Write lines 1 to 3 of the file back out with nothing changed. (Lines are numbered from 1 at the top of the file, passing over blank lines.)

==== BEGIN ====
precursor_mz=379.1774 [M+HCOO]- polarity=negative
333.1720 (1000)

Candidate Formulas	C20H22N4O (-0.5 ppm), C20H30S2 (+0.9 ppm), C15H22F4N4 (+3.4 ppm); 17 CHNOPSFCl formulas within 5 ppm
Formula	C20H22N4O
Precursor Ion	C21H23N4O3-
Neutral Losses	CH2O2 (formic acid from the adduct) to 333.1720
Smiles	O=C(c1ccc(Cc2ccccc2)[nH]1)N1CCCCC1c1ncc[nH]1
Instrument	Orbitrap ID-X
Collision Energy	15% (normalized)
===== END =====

precursor_mz=379.1774 [M+HCOO]- polarity=negative
333.1720 (1000)

Candidate Formulas	C20H22N4O (-0.5 ppm), C20H30S2 (+0.9 ppm), C15H22F4N4 (+3.4 ppm); 17 CHNOPSFCl formulas within 5 ppm